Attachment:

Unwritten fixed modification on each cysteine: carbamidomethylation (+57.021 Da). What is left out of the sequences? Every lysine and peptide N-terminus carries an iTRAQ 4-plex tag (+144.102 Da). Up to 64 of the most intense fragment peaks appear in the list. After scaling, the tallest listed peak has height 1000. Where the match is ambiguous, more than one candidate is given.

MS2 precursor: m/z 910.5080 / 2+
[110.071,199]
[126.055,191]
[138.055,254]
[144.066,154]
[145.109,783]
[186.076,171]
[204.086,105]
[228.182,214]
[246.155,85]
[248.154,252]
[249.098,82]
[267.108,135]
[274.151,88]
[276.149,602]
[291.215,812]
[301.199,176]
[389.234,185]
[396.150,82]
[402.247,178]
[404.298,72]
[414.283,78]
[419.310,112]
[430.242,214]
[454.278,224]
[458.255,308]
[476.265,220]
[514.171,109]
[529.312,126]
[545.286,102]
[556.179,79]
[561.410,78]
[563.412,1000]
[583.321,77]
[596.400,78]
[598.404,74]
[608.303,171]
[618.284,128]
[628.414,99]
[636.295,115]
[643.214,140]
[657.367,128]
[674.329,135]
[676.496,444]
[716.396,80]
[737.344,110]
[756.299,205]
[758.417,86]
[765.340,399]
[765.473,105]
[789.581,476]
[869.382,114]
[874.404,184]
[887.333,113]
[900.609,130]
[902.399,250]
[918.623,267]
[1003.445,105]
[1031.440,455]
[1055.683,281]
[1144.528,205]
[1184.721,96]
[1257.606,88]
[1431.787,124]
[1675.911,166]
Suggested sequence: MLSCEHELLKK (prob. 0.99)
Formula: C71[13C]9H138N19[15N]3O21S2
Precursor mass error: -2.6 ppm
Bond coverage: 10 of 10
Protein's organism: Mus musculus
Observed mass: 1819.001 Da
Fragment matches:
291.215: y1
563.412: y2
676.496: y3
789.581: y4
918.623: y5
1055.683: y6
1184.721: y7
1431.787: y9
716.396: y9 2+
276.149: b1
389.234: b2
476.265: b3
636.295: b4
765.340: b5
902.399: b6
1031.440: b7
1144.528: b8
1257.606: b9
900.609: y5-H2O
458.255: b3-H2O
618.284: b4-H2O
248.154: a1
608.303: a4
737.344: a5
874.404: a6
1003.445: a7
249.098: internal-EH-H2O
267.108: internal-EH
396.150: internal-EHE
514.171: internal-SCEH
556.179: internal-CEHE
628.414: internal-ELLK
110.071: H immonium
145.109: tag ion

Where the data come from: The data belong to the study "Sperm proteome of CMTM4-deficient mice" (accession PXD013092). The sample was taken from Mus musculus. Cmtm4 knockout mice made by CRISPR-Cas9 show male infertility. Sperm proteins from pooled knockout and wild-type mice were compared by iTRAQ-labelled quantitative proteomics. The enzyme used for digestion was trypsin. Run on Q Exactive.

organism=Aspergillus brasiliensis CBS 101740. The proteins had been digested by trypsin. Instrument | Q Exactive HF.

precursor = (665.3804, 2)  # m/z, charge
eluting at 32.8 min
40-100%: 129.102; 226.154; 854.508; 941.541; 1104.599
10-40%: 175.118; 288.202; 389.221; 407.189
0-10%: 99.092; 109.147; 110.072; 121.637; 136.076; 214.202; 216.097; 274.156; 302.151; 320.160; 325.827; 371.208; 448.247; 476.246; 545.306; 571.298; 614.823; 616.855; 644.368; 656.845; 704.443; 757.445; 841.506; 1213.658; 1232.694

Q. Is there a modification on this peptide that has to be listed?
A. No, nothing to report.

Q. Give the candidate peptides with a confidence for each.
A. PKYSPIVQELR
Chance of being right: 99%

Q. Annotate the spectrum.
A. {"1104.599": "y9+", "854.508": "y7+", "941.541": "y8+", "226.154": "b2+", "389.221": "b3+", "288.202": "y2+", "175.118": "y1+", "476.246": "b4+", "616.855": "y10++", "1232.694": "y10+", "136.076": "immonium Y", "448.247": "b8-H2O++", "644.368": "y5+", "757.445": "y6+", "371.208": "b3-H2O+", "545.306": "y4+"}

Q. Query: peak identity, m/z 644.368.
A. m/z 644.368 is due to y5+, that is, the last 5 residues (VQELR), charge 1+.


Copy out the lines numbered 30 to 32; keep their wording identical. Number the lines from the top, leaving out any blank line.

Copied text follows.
[529.312,126]
[545.286,102]
[556.179,79]